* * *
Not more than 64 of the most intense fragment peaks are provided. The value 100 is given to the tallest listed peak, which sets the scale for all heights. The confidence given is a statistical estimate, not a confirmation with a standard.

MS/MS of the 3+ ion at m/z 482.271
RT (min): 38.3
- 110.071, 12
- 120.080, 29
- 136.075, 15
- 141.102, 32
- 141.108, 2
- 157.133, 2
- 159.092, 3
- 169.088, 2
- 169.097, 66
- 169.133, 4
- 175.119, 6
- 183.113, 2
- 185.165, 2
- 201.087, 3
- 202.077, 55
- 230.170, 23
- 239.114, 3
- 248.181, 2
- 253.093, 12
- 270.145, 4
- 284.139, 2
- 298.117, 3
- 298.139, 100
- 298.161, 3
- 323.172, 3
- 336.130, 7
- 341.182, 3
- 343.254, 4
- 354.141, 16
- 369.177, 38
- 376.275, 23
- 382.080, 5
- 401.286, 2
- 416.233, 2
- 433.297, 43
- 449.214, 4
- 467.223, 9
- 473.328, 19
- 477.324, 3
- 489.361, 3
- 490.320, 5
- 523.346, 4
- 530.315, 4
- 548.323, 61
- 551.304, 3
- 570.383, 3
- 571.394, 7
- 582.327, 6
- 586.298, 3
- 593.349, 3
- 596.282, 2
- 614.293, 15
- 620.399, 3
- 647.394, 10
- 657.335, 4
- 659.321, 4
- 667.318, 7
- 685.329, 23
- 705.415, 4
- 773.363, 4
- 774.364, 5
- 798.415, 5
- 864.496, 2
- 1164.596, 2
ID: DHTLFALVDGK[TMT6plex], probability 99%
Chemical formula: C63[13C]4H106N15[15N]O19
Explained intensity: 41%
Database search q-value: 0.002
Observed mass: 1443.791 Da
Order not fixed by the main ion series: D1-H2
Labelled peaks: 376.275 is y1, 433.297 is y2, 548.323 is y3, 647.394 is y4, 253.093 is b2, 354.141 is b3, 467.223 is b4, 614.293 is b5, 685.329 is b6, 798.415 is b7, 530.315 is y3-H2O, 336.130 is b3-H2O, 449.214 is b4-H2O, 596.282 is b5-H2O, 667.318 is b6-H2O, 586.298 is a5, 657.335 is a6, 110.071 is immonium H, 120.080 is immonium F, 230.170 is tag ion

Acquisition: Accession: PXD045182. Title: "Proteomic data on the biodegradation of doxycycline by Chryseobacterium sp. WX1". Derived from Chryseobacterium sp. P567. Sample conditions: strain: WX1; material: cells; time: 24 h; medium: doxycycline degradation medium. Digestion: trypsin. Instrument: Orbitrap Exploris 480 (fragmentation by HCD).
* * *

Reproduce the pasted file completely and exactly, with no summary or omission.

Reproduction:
Not more than 64 of the most intense fragment peaks are provided. The value 100 is given to the tallest listed peak, which sets the scale for all heights. The confidence given is a statistical estimate, not a confirmation with a standard.

MS/MS of the 3+ ion at m/z 482.271
RT (min): 38.3
- 110.071, 12
- 120.080, 29
- 136.075, 15
- 141.102, 32
- 141.108, 2
- 157.133, 2
- 159.092, 3
- 169.088, 2
- 169.097, 66
- 169.133, 4
- 175.119, 6
- 183.113, 2
- 185.165, 2
- 201.087, 3
- 202.077, 55
- 230.170, 23
- 239.114, 3
- 248.181, 2
- 253.093, 12
- 270.145, 4
- 284.139, 2
- 298.117, 3
- 298.139, 100
- 298.161, 3
- 323.172, 3
- 336.130, 7
- 341.182, 3
- 343.254, 4
- 354.141, 16
- 369.177, 38
- 376.275, 23
- 382.080, 5
- 401.286, 2
- 416.233, 2
- 433.297, 43
- 449.214, 4
- 467.223, 9
- 473.328, 19
- 477.324, 3
- 489.361, 3
- 490.320, 5
- 523.346, 4
- 530.315, 4
- 548.323, 61
- 551.304, 3
- 570.383, 3
- 571.394, 7
- 582.327, 6
- 586.298, 3
- 593.349, 3
- 596.282, 2
- 614.293, 15
- 620.399, 3
- 647.394, 10
- 657.335, 4
- 659.321, 4
- 667.318, 7
- 685.329, 23
- 705.415, 4
- 773.363, 4
- 774.364, 5
- 798.415, 5
- 864.496, 2
- 1164.596, 2
ID: DHTLFALVDGK[TMT6plex], probability 99%
Chemical formula: C63[13C]4H106N15[15N]O19
Explained intensity: 41%
Database search q-value: 0.002
Observed mass: 1443.791 Da
Order not fixed by the main ion series: D1-H2
Labelled peaks: 376.275 is y1, 433.297 is y2, 548.323 is y3, 647.394 is y4, 253.093 is b2, 354.141 is b3, 467.223 is b4, 614.293 is b5, 685.329 is b6, 798.415 is b7, 530.315 is y3-H2O, 336.130 is b3-H2O, 449.214 is b4-H2O, 596.282 is b5-H2O, 667.318 is b6-H2O, 586.298 is a5, 657.335 is a6, 110.071 is immonium H, 120.080 is immonium F, 230.170 is tag ion

Acquisition: Accession: PXD045182. Title: "Proteomic data on the biodegradation of doxycycline by Chryseobacterium sp. WX1". Derived from Chryseobacterium sp. P567. Sample conditions: strain: WX1; material: cells; time: 24 h; medium: doxycycline degradation medium. Digestion: trypsin. Instrument: Orbitrap Exploris 480 (fragmentation by HCD).